Years ago, I worked as a biological technician at what was then the premier wildlife research institute not just in America but the entire world – the U.S. Fish and Wildlife Service’s Patuxent Wildlife Research Center in Laurel, Maryland.
Under its dedicated director Dr. Lucille Stickel and others, Patuxent conducted cutting-edge research into endangered species, habitat management, wildlife food habits, wetlands creation and management, as well as the effects of pesticides, heavy metals, oil and other contaminants on waterfowl, raptors (hawks, eagles and owls), songbirds and bats. Records on the banding of millions of migratory and neotropical birds throughout North and South America were gathered and maintained at Patuxent.
I assisted on several studies examining the effects of the widely used and widely dispersed toxic heavy metal, lead, on waterfowl. At that time, lead was found in gasoline, paint and toys, as well as in bullets and shot. The research conducted at Patuxent and elsewhere led to the eventual removal of lead from birdshot used in waterfowl hunting. To our lasting benefit, lead was removed from gasoline, paint and toys too.
Patuxent also was intimately involved with the last-ditch but successful effort to save the California condor from the clutches of extinction. On their 10-ft. wingspans, largest of any bird in North America, a wide-ranging fleet of condors used to soar through the skies of California and the vast blue vaults of the Southwest, scanning the horizon with their keen eyes for carrion scattered across the landscape.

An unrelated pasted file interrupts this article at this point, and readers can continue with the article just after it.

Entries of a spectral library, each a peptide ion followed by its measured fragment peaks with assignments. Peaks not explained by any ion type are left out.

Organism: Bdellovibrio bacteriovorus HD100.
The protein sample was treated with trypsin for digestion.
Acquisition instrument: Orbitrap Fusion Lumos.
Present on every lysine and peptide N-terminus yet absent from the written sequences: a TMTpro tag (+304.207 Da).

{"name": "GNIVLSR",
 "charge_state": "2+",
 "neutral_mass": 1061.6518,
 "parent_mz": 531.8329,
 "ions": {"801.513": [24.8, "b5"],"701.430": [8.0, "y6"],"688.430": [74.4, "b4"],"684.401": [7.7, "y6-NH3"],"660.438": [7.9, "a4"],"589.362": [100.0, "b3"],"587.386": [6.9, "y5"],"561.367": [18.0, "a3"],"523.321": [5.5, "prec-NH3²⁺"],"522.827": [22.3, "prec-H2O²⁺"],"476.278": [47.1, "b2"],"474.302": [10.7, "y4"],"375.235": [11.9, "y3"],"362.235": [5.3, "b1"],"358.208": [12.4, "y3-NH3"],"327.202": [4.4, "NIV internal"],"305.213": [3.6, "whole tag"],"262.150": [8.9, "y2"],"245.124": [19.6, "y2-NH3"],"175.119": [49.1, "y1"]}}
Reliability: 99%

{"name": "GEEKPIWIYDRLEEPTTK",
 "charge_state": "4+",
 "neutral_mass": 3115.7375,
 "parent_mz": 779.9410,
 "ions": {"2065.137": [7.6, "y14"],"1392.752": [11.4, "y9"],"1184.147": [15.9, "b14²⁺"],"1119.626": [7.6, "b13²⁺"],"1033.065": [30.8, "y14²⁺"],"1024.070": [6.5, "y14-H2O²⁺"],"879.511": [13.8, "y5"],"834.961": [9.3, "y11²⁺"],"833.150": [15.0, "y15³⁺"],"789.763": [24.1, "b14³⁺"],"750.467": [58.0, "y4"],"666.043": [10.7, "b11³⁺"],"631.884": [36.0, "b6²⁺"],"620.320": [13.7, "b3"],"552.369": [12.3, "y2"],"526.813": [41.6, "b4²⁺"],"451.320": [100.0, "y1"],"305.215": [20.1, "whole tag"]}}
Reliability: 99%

By 1987, however, the entire surviving population of condors in the wild had plummeted to just 22 sorry specimens. An entire species had been reduced to no more than the number of players in a football game.
Like many creatures in biodiverse, population-heavy California, the condor was a casualty of human overpopulation and overexploitation of the landscape in their many guises. One of these guises was widespread contamination of animal carcasses, downed game and “gut piles” with hunters’ lead-based ammunition. When the birds ingested flesh containing lead bullets, fragments and pellets, they frequently fell victim to lead poisoning. The studies I participated in at Patuxent corroborated the toxicity of lead to wildlife; its potency as neurotoxin in humans is also well established.
In 1987, in a bold but risky and highly controversial move, all remaining condors in the wild were captured in a desperate bid to rescue this species from eternal oblivion. These survivors were cared for and bred at the San Diego Zoo Safari Park and the Los Angeles Zoo, and their numbers grew such that, beginning in 1991, they began to be reintroduced into the wild in California and northern Arizona.
However, the California condor remains one of the rarest birds on Earth; as of 2013, there are only an estimated 435 condors in total, including 237 in the wild and 198 in captivity.
And spent lead ammo continues to poison them. A 2013 study of 123 condor deaths by the Fish and Wildlife Service concluded that lead was the cause of mortality in 42 cases (34%).
CAPS and this blogger regularly criticize Gov. Jerry Brown because his unstinting support for mass immigration betrays not only California but the rule of law and undermines his support for the environment by fueling overpopulation. But in signing a bill this month making all hunting ammunition lead-free (not just shot for waterfowl hunting), Brown actually did something right.
The California condor is a California icon. Any hope of restoring the grandeur that once was this great state would be dashed were this great bird permanently erased from its skies. Where condors still soar, so does hope.